Travel in India with type 1 Diabetes – Amy’s story (viewpoint from a child with diabetes)

In late July 2011, exactly 7 months after Amy was diagnosed with type 1 diabetes, we backpacked around India for four weeks, in a trip we called Monsoon Meandering.

This is the last post in the 14 article series about that trip and its planning and how type 1 diabetes played a part.
The previous posts are full of facts and viewpoints but this one is the most important, it’s the story from Amy about what she remembers about the trip and adjustments she had to make.

Hey, the name’s Amy.

I’m 12 and I was diagnosed with type 1 diabetes on 29th December 2010.
My family and I were already planning to go to India the following summer and we were going to go to Ladakh which is in the Himalayas. After I was diagnosed my parents quickly started to wonder whether we should go to India or not. Through his research Dad had found out that getting altitude sickness was a real possibility on the two road trips through the mountains and he wasn’t happy about dealing with that at the same time as diabetes, both of which we knew nothing about. So it was decided, we would not be going to India that year. Thinking back now, they were probably trying to figure out how to break the news, when they heard me say to the doctor “Does this mean I can’t go to India any more?“. It was this that changed their minds. We were going to go to India (even if we went somewhere different) and nothing was going to stop us.

 

Changing the trip plan

Whilst thinking of an alternative trip my Dad tried to think specifically what I liked the most about India; it was trains. He decided that we should go on lots of them, just for me.
Altogether we travelled around 2700 miles on just 8 trains and the trip was organised all by ourselves! No help whatsoever from travel agents or such. We saw monuments, holy places, tombs, caves, palaces, trains, beaches, cities and we even went to a waterpark – we were the only ones there! How cool is that!? All of that for a whole month.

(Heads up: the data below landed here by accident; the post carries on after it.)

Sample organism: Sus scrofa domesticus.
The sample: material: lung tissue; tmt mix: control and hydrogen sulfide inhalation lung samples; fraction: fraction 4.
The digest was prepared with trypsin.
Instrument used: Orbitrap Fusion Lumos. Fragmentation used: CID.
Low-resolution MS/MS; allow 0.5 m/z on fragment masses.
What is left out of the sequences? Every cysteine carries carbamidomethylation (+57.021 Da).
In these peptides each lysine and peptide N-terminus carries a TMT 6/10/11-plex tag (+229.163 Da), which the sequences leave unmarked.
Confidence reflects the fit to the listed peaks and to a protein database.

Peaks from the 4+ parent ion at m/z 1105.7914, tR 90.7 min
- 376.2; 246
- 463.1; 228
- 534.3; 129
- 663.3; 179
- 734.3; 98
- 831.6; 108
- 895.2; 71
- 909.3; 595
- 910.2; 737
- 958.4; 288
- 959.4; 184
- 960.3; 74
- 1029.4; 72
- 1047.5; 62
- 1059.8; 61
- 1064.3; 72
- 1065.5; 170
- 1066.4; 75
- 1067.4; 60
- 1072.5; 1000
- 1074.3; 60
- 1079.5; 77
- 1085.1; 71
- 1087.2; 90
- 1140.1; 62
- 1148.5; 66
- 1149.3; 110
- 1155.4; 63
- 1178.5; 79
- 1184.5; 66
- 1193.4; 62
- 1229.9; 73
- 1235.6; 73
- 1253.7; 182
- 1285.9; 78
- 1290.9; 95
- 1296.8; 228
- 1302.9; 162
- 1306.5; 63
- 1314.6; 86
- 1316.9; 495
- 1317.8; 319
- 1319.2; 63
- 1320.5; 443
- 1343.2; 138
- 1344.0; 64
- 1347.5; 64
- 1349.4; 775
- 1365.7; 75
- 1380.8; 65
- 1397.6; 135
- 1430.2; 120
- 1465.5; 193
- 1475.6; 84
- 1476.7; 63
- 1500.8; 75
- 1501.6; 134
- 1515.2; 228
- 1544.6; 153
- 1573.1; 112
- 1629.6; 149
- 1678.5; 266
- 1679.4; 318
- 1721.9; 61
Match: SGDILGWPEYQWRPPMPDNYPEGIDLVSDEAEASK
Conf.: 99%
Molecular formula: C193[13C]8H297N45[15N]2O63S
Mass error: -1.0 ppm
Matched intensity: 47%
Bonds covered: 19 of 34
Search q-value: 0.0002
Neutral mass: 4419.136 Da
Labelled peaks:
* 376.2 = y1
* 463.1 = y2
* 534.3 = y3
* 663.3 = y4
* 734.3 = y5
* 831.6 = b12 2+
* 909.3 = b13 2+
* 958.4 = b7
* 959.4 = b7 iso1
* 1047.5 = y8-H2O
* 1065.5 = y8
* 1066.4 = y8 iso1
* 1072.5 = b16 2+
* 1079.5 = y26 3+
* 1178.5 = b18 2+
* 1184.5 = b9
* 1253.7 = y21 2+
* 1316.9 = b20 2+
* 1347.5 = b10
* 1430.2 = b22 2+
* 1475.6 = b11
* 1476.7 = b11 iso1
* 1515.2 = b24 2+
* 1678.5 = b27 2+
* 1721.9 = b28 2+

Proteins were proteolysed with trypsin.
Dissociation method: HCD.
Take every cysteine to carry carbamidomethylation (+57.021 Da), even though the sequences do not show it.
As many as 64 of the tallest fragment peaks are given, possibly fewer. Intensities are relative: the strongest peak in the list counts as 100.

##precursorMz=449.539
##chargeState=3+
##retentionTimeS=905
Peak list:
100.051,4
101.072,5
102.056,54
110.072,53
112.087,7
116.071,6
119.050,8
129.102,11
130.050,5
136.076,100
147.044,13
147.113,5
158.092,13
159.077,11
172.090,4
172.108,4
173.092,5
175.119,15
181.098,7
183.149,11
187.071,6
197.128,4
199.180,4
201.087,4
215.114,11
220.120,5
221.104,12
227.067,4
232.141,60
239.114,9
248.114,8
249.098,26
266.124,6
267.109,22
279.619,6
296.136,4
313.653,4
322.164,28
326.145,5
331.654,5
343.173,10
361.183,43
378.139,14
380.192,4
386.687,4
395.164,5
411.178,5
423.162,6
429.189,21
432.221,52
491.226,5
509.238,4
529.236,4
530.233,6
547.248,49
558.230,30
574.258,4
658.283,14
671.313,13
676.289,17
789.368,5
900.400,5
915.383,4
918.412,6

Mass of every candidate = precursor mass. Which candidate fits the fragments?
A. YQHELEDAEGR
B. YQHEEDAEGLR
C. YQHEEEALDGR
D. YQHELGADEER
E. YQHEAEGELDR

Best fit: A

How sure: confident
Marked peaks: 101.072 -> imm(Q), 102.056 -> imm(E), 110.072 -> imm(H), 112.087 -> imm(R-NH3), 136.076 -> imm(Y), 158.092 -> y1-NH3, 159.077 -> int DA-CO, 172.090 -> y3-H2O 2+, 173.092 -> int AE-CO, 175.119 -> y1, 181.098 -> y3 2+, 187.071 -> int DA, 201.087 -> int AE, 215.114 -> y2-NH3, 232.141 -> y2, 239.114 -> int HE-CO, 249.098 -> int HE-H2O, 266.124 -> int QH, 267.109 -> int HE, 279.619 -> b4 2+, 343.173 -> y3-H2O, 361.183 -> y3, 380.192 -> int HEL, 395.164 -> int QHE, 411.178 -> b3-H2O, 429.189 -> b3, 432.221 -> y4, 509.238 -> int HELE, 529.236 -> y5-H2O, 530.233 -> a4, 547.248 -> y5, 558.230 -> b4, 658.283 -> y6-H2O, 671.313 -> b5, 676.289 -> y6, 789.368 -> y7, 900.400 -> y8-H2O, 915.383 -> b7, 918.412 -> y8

Flying, excitement, worries about injections

I have been to India once before – before diabetes – and I loved going on the plane so I was really excited about going on it again, but I was worried about the injections and the food. Before it came to mealtime we told the staff that I was type 1 diabetic and they went and found an apple for my pudding. Also they gave me my food first in case I had to count carbohydrates (which at that point I didn’t because I was still in my honeymoon period but it was still very thoughtful of them). When it came to injection time I was worried and didn’t know how we would do it, but my mum, who was sitting next to me, set it up and did it in my arm and the best bit was I didn’t even have to get out of my seat!

 

I love India’s trains

Trains are exciting because I barely use them in England and there’s very few sleeper trains, which I love. A sleeper train – clue’s in the title – is a train which has padded benches for you to sit on during the day, which then turn into beds for during the night. India has so many of these because the distances are so great, some trains go for three whole days from start to finish. We travelled thousands of miles across India by train using upper class, middle class and lower class trains. The poshest train was from the capital city (Delhi) to Amritsar (the hottest of the places we went). We had padded, reclining seats and were served meals by waiters in traditional Indian uniform, it was the fastest train we took.

 

Overcoming fears of injecting on the trains

I don’t like any distractions when I do my injections at my house so I have to have the light on full, have everyone completely still, have no talking or T.V and no cats moving in the room. So when I did the injections on the trains I had to adapt but everything went well as we came up with an awesome method. First we would wait until we were near a station, then when the train stopped I would have my injection ready to whip out and do. If I did it as soon as the train stopped, then I would be sure that it wouldn’t start to move whilst I was in. But I love trains, and I wasn’t about to let diabetes ruin them for me.

 

Weird ceremonies in Amritsar

Whilst at Amritsar we saw the stunning Golden Temple and we witnessed the weirdest ceremony ever (video) – where they close the border gates between Pakistan and India. There were men dressed in Indian army suits with stupid fans sticking up on top of their turban! There were people running up and down the road and when they got to the Pakistan border, they waved the Indian flag in their faces. As the border closed the soldiers goose stepped up to the gate and almost stuck their tongues out at the Pakastani soldiers, however it was all in good humour…or was it?